From Offer to Closing – 5 Home Buying Steps to Know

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Finding a house you want to buy deserves a celebration – Part 1 is done! But there’s a little bit of work for you and the seller to do before the place is officially yours. The first step may feel basic: You need to make an offer. But there’s more to it than stepping forward with a payment in hand. (Who knew?) Ahead, we’ll cover what an offer is as well as a few additional steps to know about and prepare for.

1. Make an offer and set terms

The price the seller is asking for could be what you’re willing to pay, but there could also be some wiggle room to pay a less. And in a competitive market … you could also end up paying more.

Regardless, offers, which your real estate agent can help you negotiate, could include:

  • Purchase price: The purchase price is what you’re willing to pay to buy the home. If you want a better idea of how much you should offer, you can consult your agent or research comparable properties in the area, also known as “comps,” that have recently sold.
  • Earnest money: Earnest money is a deposit that you submit with your purchase offer. It isn’t legally required, but it is pretty common and shows sellers you’re acting in earnest and serious about moving forward. Ask your realtor and the selling agent beforehand about how much the home seller may expect in earnest money. You will also want to ask your agent about what will happen to your earnest money if the deal falls through; it’s possible to get the money back, but it will depend on the contract.

For example, a contract could say that the seller gets to keep the money if the buyer changes their mind for reasons other than the seller’s refusal to make improvements needed after a home inspection. The contract could also protect the buyer, and require the seller to return the money under certain conditions. If the sale does go through, the earnest money is usually applied to the closings costs or down payment.

  • Contingencies: These are conditions that should be met before the transaction can continue. For example, you could stipulate that the offer is contingent on your ability to secure full loan approval or that the property must pass all home inspections.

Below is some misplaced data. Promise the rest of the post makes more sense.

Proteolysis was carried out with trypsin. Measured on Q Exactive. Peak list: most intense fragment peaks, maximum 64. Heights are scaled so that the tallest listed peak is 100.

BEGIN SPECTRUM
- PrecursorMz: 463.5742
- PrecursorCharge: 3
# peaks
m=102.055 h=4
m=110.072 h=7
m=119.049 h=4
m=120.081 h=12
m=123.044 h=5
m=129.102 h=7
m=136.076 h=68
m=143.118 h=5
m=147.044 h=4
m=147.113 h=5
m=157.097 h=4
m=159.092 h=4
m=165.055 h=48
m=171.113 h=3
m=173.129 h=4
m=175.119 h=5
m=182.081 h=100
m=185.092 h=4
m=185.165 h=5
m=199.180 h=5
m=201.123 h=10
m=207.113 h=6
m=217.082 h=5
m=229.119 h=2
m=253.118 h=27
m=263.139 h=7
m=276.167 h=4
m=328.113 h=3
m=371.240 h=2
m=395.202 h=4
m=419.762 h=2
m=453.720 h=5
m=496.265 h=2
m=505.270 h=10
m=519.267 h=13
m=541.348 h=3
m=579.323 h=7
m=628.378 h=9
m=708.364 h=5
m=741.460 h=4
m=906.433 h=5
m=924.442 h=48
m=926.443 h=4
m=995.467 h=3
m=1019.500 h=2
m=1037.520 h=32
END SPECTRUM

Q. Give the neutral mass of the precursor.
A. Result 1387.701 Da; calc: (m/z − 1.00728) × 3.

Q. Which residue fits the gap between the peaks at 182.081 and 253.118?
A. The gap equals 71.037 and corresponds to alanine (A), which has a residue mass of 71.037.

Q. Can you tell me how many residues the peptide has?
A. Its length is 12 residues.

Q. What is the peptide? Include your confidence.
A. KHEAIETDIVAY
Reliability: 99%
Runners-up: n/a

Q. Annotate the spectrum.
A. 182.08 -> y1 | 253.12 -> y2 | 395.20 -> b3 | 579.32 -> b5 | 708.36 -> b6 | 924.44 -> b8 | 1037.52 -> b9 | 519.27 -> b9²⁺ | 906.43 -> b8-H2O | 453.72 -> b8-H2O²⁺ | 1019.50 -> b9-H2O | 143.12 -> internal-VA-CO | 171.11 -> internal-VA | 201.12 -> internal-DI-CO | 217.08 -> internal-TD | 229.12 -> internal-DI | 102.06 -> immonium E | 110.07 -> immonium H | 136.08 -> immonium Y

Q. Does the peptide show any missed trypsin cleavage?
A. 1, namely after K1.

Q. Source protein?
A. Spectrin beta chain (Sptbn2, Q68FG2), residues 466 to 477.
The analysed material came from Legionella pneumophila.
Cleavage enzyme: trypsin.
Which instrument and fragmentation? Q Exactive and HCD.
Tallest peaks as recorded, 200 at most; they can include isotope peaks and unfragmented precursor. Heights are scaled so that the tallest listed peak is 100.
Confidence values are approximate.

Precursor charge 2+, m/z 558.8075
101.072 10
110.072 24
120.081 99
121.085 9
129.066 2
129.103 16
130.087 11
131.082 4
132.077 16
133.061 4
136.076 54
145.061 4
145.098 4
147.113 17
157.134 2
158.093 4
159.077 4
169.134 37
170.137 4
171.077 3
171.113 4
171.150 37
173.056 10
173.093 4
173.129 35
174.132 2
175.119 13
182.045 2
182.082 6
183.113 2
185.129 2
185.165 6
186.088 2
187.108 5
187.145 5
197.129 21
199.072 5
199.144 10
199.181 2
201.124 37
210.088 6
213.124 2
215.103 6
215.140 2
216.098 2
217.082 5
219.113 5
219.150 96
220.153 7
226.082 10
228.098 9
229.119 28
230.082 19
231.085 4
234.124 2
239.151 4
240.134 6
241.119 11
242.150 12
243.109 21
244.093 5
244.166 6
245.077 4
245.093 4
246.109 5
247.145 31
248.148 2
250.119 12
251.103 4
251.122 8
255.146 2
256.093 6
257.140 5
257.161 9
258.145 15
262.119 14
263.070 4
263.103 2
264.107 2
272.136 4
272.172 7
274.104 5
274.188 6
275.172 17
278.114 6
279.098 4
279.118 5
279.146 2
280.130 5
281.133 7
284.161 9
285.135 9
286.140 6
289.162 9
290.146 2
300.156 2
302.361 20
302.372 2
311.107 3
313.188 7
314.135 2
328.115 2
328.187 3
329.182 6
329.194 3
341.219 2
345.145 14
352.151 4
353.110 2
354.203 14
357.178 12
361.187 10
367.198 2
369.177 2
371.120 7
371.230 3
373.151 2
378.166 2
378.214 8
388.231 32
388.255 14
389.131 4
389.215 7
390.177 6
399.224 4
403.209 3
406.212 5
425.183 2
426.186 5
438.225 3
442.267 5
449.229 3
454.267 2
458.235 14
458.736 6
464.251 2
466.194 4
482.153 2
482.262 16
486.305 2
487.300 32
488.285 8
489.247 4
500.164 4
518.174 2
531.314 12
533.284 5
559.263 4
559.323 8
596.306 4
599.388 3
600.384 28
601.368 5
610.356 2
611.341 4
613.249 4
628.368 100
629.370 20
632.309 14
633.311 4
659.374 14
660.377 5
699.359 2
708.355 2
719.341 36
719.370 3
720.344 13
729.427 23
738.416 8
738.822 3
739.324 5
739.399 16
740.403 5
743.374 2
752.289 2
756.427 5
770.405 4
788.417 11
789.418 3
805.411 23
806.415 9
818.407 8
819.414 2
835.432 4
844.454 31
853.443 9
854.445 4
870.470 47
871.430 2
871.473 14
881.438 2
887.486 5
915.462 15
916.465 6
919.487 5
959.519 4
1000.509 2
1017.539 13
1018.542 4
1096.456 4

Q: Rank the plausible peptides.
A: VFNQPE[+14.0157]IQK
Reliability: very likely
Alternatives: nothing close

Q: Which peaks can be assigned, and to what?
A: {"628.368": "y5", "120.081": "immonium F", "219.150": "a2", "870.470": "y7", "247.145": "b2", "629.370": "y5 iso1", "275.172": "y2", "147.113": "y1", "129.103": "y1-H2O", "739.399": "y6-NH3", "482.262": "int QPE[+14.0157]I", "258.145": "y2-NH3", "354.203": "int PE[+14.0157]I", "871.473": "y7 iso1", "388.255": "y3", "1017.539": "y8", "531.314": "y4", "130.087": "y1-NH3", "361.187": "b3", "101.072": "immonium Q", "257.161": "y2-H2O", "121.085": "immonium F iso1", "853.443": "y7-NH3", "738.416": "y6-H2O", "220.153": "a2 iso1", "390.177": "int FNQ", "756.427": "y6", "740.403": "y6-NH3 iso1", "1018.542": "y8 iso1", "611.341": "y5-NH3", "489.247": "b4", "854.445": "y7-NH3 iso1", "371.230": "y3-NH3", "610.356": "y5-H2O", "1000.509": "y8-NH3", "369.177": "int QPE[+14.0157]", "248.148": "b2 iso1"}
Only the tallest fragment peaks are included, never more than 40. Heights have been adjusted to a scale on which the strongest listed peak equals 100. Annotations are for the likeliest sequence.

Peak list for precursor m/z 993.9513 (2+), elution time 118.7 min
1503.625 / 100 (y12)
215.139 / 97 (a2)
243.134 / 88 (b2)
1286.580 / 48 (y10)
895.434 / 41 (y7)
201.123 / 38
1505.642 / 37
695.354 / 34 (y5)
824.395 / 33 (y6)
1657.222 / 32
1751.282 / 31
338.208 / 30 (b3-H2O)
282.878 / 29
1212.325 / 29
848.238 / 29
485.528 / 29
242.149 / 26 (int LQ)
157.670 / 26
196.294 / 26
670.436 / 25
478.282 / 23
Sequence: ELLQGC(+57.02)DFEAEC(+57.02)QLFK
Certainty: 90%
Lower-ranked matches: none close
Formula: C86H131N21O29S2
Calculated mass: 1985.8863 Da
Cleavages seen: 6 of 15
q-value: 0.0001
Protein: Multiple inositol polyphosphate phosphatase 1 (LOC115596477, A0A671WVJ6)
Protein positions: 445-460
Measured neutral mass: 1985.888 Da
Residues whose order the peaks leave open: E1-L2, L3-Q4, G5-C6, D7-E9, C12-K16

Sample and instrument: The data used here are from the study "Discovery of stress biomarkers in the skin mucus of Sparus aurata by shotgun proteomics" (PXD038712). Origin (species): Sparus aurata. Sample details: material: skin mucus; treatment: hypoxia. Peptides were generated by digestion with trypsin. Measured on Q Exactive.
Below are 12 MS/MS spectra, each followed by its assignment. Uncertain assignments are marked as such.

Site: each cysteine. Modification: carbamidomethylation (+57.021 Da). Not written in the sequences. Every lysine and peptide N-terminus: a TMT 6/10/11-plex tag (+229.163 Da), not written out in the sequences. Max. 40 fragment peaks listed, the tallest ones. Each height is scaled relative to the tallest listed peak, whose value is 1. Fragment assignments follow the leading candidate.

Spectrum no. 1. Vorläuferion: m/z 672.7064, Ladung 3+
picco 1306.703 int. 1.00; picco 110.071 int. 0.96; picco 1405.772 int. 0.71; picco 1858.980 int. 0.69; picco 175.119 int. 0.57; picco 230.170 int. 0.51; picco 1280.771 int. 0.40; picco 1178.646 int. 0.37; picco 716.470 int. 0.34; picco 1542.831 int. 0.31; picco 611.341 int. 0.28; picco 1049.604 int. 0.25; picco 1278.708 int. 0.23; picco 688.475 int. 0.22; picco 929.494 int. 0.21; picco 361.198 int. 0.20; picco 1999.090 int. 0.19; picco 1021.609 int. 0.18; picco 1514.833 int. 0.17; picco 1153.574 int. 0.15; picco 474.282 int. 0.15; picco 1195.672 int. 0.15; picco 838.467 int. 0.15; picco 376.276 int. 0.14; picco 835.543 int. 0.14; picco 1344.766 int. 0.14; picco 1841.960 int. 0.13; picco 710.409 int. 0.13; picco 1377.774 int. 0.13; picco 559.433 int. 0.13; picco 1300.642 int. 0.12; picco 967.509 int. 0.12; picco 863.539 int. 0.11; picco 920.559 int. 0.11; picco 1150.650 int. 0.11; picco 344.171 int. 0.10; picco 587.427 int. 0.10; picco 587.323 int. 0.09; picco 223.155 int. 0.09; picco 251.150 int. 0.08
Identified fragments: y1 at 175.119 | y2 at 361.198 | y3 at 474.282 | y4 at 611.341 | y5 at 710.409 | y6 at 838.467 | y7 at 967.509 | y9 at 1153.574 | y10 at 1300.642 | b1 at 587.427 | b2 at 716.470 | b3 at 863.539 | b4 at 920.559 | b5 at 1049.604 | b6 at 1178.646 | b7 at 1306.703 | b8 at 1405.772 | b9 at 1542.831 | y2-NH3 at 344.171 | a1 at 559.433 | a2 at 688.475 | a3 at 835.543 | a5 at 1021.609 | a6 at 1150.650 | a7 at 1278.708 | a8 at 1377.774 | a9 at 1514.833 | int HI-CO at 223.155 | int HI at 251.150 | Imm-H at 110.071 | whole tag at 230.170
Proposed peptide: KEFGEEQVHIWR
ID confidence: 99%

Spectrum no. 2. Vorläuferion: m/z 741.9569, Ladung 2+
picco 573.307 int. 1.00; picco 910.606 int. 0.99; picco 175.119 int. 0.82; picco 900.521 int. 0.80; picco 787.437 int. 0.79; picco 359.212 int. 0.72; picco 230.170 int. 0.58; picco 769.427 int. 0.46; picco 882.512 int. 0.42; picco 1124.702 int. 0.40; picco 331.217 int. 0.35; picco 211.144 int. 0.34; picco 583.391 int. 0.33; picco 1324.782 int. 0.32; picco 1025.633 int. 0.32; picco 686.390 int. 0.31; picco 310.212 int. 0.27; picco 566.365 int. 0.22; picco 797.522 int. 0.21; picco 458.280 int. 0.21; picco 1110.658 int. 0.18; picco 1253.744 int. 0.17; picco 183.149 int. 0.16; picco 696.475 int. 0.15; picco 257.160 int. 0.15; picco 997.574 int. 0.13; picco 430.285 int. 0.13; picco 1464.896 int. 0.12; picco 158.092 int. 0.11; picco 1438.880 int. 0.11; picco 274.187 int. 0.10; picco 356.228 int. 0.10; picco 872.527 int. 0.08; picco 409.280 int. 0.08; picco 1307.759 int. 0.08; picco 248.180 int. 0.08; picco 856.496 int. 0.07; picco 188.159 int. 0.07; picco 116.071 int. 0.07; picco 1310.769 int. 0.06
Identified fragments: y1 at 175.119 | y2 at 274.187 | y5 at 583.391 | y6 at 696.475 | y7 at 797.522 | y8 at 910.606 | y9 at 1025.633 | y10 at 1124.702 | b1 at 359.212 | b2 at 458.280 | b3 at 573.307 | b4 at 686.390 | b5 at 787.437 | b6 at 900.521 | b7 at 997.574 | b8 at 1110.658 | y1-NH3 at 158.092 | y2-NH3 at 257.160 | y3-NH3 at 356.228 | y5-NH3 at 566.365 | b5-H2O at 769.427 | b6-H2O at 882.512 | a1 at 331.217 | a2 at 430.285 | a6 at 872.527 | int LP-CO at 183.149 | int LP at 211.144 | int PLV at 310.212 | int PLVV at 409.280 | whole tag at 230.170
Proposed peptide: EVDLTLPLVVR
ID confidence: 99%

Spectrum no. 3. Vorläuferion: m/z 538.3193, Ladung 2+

In addition to these highlights, you’ll also want to read the fine print of any homebuying offer and contract. Ask a real estate attorney or your realtor to walk you through any unfamiliar terms. 

If the seller accepts your offer (great news!), then you’ll enter into a contract to buy the home. 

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2. Get the home inspected for any necessary repairs

Once you're under contract, it's time to carry on with property inspections. You may feel like you want to skip this, and the seller may even say the house is being sold as-is and they won’t make any changes. However, it could be worth pausing and considering having one done because an inspection can give you an understanding of the home's overall condition, which could help you identify any potentially costly changes you or the seller will have to make. 

Some of the things inspectors will be looking for (there could be more):

  • Health and safety concerns like asbestos and lead paint 
  • Visible signs of damage or defects including water damage, structural issues, roof damage, plumbing or electrical problems 
  • HVAC condition

It's smart to do some research before hiring a home inspector to ensure they have the proper training and expertise.


If the inspector finds problems – big or small – then you have the opportunity to ask the seller to pay for or repair them. You’ll be able to cancel the contract to buy the home if you have an inspection contingency in your purchase contract and the seller doesn’t agree to address issues.